n&s first look

 

 Ahh!  the pride and prejudices are set on each side, each thwarting their developing relationship – and a scenario not unlike Austen’s Pride & Prejudice unfolds.  Margaret’s ingrained dislike of northern ways are gradually tempered by her sympathetic friendship with a family of mill workers and her growing appreciation for Thornton’s true nature;  and Thornton’s own views of his employees and his responsibility to them are enlarged by Margaret’s very “democratic” views of an industrialized social system gone awry.  It is a compelling read – [alert! there are some spoilers here ]– 

Gaskell wrote North and South in 1854-5 – it appeared in serialized novel form in Dickens’s Household Words [Gaskell felt the ending was “unnatural” and “deformed” (1) – she added and edited for its publication as a book in 1855].  North and South is another of her works to focus on the social ills of the day – religious doubt; “Master” vs. hands and accompanying union struggles; male vs. female in the male-dominated industrial world; the responsibility of the owner / ruling classes to involve themselves in the lives of the less fortunate.  But this novel has a more romantic telling than her previous works and perhaps why it remains one of her most enduring titles.. [ See my previous post on Gaskell for some background.] 

And this comparison to Austen’s Pride & Prejudice cannot be ignored [just the title alone echoes Austen’s work] — Jenny Uglow in her introduction to the book (2) and in her fabulous biography of Gaskell (3) called North and South an “industrialized Pride & Prejudice,” “sexy, vivid and full of suspense” (4) – and indeed this states the case most eloquently.  At last year’s JASNA AGM in Chicago on Austen’s legacy, Janine Barchas spoke on Gaskell’s North and South being the first of many Pride & Prejudice clones (5).  The basic formula of P&P is what keeps people coming back for more, an annual re-read one of life’s many pleasures – and one can readily make a list of the similarities, all too clear despite Gaskell’s never making mention of her debt to Austen – this conflict of pride and prejudices, though often a gender reversal in Gaskell’s work [see Barchas’s article for a complete analysis of Margaret as Darcy and Thornton as Elizabeth], the awakening of their passions, and the emotional growth of Margaret and Thornton, the similarities in the secondary characters [Thornton’s sister Fanny is certainly as silly as Lydia; Mrs. Thornton’s visit to Margaret is almost a word for word Lady Catherine exhorting Elizabeth]; Thornton anonymously saving Margaret from a shameful exposure just as Darcy saves Elizabeth by forcing Wickham to do right by Lydia; and a final resolution of two people who finally overcome their own limited mindsets;  and of course the turning point in both novels is the proposal scene, halfway through each book, the language similar, the devastating results the same.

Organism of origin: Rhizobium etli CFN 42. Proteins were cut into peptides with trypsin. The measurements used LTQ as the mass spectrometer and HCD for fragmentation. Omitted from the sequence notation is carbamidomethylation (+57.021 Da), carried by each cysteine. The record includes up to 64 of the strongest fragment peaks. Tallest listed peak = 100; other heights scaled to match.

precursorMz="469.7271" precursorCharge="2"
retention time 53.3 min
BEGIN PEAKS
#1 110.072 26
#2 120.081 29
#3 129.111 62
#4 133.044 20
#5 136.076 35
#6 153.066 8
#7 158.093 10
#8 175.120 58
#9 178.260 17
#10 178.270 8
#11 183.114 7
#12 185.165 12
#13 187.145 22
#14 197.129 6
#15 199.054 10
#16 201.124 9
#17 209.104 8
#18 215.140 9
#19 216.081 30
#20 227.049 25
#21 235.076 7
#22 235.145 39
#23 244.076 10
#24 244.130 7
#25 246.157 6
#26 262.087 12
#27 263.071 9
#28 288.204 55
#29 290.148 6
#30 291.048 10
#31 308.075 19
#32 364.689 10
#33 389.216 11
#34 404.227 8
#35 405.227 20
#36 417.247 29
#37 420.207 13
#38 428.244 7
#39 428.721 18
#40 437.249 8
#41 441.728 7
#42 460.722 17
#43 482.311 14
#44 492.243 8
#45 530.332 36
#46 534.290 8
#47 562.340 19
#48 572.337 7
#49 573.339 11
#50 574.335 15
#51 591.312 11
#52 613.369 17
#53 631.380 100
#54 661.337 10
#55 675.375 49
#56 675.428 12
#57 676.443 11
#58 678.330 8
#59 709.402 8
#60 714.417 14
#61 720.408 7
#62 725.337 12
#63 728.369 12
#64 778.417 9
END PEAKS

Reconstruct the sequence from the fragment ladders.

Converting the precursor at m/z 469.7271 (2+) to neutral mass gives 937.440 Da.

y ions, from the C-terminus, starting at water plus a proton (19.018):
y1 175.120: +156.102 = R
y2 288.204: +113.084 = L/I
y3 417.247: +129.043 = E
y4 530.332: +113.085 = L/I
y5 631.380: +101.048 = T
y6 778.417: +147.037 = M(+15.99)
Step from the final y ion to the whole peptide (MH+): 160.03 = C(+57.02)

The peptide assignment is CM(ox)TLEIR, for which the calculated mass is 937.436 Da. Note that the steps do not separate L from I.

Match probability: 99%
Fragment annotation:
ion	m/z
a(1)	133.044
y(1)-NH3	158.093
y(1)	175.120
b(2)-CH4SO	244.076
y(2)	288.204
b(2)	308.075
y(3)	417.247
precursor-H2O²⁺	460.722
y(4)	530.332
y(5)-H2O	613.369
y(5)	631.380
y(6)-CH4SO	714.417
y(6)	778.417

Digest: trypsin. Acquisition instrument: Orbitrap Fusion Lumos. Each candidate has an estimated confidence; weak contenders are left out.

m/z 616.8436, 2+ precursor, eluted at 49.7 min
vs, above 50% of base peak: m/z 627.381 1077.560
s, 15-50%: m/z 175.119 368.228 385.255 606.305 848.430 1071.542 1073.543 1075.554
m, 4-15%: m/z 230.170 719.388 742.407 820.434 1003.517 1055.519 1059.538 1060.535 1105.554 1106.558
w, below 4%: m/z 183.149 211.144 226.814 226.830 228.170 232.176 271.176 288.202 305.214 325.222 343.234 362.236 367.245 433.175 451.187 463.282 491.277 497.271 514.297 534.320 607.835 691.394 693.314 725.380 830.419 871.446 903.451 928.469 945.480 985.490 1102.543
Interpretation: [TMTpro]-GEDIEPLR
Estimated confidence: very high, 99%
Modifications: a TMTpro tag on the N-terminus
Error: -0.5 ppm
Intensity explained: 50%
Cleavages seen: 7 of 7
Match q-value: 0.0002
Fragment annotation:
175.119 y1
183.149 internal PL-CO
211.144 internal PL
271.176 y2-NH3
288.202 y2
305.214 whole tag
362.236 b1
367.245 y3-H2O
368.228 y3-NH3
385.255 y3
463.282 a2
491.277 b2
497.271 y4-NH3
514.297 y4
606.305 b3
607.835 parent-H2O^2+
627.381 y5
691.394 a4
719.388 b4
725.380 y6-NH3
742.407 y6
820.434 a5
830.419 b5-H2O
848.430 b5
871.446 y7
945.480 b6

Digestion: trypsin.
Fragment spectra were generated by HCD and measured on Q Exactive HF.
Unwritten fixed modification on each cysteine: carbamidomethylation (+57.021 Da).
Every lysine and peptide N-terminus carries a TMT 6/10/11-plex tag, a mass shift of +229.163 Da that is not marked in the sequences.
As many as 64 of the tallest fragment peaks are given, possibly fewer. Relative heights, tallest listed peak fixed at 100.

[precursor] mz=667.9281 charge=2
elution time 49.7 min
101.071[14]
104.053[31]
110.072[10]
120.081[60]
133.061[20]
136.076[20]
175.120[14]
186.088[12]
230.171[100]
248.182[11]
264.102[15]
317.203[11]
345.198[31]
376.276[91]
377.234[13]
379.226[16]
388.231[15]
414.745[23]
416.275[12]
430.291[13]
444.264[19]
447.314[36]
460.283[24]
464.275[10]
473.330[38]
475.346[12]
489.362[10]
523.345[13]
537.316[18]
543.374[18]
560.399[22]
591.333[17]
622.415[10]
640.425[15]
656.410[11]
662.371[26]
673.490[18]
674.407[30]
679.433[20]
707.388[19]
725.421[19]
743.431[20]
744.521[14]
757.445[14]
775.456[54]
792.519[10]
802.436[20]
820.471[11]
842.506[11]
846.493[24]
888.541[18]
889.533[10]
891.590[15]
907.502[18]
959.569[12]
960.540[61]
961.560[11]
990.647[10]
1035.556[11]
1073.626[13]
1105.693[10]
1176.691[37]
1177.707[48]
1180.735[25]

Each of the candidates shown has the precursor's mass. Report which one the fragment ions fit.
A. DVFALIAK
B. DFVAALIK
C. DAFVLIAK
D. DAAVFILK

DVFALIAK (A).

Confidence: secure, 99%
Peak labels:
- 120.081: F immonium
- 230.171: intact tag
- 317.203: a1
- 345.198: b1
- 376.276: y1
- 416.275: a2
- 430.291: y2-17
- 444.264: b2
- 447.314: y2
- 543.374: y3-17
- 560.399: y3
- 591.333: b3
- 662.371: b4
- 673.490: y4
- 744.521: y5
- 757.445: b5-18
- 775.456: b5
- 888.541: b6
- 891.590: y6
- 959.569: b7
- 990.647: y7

But in Austen, who never felt comfortable with writing what she did not know, the mind of Darcy is never fully exposed to the reader [and the reason for the endless stream of sequels from Darcy’s point of view! –  and also why the Andrew Davies adaptation with a glaring, agonized Colin Firth has such a strong hold on us all…] – but Gaskell was no prim Victorian in bringing the thoughts of Thornton to the page – he is clearly obsessed with Margaret from their first meeting noted above –  and when he is visiting the Hales for tea, he focuses relentlessly on her arm and her bracelet: 

She stood by the tea-table in a light-coloured muslin gown, which had a good deal of pink about it.  She looked as if she was not attending to the conversation, but solely busy with the tea-cups, among which her round ivory hands moved with pretty, noiseless daintiness.  She had a bracelet on one taper arm, which would fall down over her round wrist.  Mr. Thornton watched the replacing of this troublesome ornament with far more attention that he listened to her father.  It seemed as if it fascinated him to see her push it up impatiently until it tightened her soft flesh; and then to mark the loosening – the fall.  He could almost have exclaimed – “there it goes again!”  [p. 95]

Thornton watches her, listens to her, seeks her out, thinks of her all the time, and only when he believes he must protect her virtue does he express these pent-up feelings to her.  Her rejection of him is devastating, though only unexpected because he believes she can do no less than submit to him – Gaskell clearly gives us a picture of a passionate, inconsolable man, almost beautiful in his agony – we do not need an Andrew Davies to draw this picture for us.  It is as though Gaskell needed to put some finishing touches on the Darcy of our imaginations…

His heart throbbed loud and quick.  Strong man as he was, he trembled at the anticipation of what he had to say, and how it might be received.  She might droop, and flush, and flutter to his arms, as her natural home and resting-place.  One moment he glowed with impatience at the thought that she might do this – the next he feared a passionate rejection, the very idea of which withered up his future with so deadly a blight that he refused to think of it…